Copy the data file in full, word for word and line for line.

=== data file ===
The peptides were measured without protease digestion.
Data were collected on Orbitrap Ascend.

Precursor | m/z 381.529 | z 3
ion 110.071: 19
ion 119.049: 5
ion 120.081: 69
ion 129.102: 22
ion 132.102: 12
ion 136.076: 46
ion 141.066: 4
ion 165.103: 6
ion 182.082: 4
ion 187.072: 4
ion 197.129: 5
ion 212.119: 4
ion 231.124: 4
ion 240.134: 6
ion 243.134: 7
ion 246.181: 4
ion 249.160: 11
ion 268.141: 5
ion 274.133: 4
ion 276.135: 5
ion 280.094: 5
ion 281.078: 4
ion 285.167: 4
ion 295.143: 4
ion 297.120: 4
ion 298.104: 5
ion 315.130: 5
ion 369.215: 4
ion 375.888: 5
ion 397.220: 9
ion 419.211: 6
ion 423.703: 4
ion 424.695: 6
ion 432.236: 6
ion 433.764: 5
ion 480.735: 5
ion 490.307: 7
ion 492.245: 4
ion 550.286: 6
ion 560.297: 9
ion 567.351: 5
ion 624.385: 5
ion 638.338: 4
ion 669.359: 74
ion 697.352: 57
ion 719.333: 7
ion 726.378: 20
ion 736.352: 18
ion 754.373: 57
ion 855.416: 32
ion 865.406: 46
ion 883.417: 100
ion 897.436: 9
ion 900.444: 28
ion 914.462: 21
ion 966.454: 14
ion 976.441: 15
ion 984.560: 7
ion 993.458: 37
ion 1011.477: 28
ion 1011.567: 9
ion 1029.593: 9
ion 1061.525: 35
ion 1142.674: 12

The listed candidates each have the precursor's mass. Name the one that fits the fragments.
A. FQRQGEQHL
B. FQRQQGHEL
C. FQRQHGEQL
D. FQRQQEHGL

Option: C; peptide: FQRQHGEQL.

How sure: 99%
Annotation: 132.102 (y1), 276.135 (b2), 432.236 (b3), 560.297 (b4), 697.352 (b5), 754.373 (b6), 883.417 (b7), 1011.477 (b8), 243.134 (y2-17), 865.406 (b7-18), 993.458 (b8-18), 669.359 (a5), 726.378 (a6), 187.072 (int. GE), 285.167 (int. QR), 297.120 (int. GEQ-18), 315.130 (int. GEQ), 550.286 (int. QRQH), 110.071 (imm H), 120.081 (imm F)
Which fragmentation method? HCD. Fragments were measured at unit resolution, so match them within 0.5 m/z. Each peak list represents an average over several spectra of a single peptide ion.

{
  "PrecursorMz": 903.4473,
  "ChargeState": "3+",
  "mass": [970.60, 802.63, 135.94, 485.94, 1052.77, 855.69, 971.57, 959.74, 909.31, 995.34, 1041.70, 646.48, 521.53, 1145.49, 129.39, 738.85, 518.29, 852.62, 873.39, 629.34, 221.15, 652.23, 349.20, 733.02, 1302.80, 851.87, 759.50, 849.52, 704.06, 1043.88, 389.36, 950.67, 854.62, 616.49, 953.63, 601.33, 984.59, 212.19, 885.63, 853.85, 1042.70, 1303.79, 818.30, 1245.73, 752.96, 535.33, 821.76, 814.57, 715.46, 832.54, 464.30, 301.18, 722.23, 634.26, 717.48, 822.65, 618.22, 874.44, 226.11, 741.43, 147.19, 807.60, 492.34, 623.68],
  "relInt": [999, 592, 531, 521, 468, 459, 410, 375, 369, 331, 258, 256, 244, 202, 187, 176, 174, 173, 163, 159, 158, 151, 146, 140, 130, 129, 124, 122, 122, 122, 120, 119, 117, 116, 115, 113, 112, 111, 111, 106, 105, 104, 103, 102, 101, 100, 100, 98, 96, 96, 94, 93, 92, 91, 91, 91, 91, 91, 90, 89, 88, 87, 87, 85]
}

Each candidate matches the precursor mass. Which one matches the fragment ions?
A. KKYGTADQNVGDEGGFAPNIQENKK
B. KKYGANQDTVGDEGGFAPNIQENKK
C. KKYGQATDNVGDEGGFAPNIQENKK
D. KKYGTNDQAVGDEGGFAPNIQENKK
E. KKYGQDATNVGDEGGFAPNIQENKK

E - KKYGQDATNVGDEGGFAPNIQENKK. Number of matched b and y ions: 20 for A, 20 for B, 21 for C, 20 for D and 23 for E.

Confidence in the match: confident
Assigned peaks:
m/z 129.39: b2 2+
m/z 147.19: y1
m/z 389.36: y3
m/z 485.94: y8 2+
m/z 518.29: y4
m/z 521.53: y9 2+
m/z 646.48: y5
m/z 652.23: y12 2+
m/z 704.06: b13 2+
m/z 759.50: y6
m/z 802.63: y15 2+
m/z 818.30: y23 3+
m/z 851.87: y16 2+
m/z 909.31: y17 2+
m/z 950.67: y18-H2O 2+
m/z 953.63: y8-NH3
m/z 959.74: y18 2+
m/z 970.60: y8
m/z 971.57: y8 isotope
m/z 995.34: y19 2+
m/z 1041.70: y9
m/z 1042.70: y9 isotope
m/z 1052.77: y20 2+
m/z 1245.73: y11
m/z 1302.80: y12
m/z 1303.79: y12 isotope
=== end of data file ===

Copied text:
The peptides were measured without protease digestion.
Data were collected on Orbitrap Ascend.

Precursor | m/z 381.529 | z 3
ion 110.071: 19
ion 119.049: 5
ion 120.081: 69
ion 129.102: 22
ion 132.102: 12
ion 136.076: 46
ion 141.066: 4
ion 165.103: 6
ion 182.082: 4
ion 187.072: 4
ion 197.129: 5
ion 212.119: 4
ion 231.124: 4
ion 240.134: 6
ion 243.134: 7
ion 246.181: 4
ion 249.160: 11
ion 268.141: 5
ion 274.133: 4
ion 276.135: 5
ion 280.094: 5
ion 281.078: 4
ion 285.167: 4
ion 295.143: 4
ion 297.120: 4
ion 298.104: 5
ion 315.130: 5
ion 369.215: 4
ion 375.888: 5
ion 397.220: 9
ion 419.211: 6
ion 423.703: 4
ion 424.695: 6
ion 432.236: 6
ion 433.764: 5
ion 480.735: 5
ion 490.307: 7
ion 492.245: 4
ion 550.286: 6
ion 560.297: 9
ion 567.351: 5
ion 624.385: 5
ion 638.338: 4
ion 669.359: 74
ion 697.352: 57
ion 719.333: 7
ion 726.378: 20
ion 736.352: 18
ion 754.373: 57
ion 855.416: 32
ion 865.406: 46
ion 883.417: 100
ion 897.436: 9
ion 900.444: 28
ion 914.462: 21
ion 966.454: 14
ion 976.441: 15
ion 984.560: 7
ion 993.458: 37
ion 1011.477: 28
ion 1011.567: 9
ion 1029.593: 9
ion 1061.525: 35
ion 1142.674: 12

The listed candidates each have the precursor's mass. Name the one that fits the fragments.
A. FQRQGEQHL
B. FQRQQGHEL
C. FQRQHGEQL
D. FQRQQEHGL

Option: C; peptide: FQRQHGEQL.

How sure: 99%
Annotation: 132.102 (y1), 276.135 (b2), 432.236 (b3), 560.297 (b4), 697.352 (b5), 754.373 (b6), 883.417 (b7), 1011.477 (b8), 243.134 (y2-17), 865.406 (b7-18), 993.458 (b8-18), 669.359 (a5), 726.378 (a6), 187.072 (int. GE), 285.167 (int. QR), 297.120 (int. GEQ-18), 315.130 (int. GEQ), 550.286 (int. QRQH), 110.071 (imm H), 120.081 (imm F)
Which fragmentation method? HCD. Fragments were measured at unit resolution, so match them within 0.5 m/z. Each peak list represents an average over several spectra of a single peptide ion.

{
  "PrecursorMz": 903.4473,
  "ChargeState": "3+",
  "mass": [970.60, 802.63, 135.94, 485.94, 1052.77, 855.69, 971.57, 959.74, 909.31, 995.34, 1041.70, 646.48, 521.53, 1145.49, 129.39, 738.85, 518.29, 852.62, 873.39, 629.34, 221.15, 652.23, 349.20, 733.02, 1302.80, 851.87, 759.50, 849.52, 704.06, 1043.88, 389.36, 950.67, 854.62, 616.49, 953.63, 601.33, 984.59, 212.19, 885.63, 853.85, 1042.70, 1303.79, 818.30, 1245.73, 752.96, 535.33, 821.76, 814.57, 715.46, 832.54, 464.30, 301.18, 722.23, 634.26, 717.48, 822.65, 618.22, 874.44, 226.11, 741.43, 147.19, 807.60, 492.34, 623.68],
  "relInt": [999, 592, 531, 521, 468, 459, 410, 375, 369, 331, 258, 256, 244, 202, 187, 176, 174, 173, 163, 159, 158, 151, 146, 140, 130, 129, 124, 122, 122, 122, 120, 119, 117, 116, 115, 113, 112, 111, 111, 106, 105, 104, 103, 102, 101, 100, 100, 98, 96, 96, 94, 93, 92, 91, 91, 91, 91, 91, 90, 89, 88, 87, 87, 85]
}

Each candidate matches the precursor mass. Which one matches the fragment ions?
A. KKYGTADQNVGDEGGFAPNIQENKK
B. KKYGANQDTVGDEGGFAPNIQENKK
C. KKYGQATDNVGDEGGFAPNIQENKK
D. KKYGTNDQAVGDEGGFAPNIQENKK
E. KKYGQDATNVGDEGGFAPNIQENKK

E - KKYGQDATNVGDEGGFAPNIQENKK. Number of matched b and y ions: 20 for A, 20 for B, 21 for C, 20 for D and 23 for E.

Confidence in the match: confident
Assigned peaks:
m/z 129.39: b2 2+
m/z 147.19: y1
m/z 389.36: y3
m/z 485.94: y8 2+
m/z 518.29: y4
m/z 521.53: y9 2+
m/z 646.48: y5
m/z 652.23: y12 2+
m/z 704.06: b13 2+
m/z 759.50: y6
m/z 802.63: y15 2+
m/z 818.30: y23 3+
m/z 851.87: y16 2+
m/z 909.31: y17 2+
m/z 950.67: y18-H2O 2+
m/z 953.63: y8-NH3
m/z 959.74: y18 2+
m/z 970.60: y8
m/z 971.57: y8 isotope
m/z 995.34: y19 2+
m/z 1041.70: y9
m/z 1042.70: y9 isotope
m/z 1052.77: y20 2+
m/z 1245.73: y11
m/z 1302.80: y12
m/z 1303.79: y12 isotope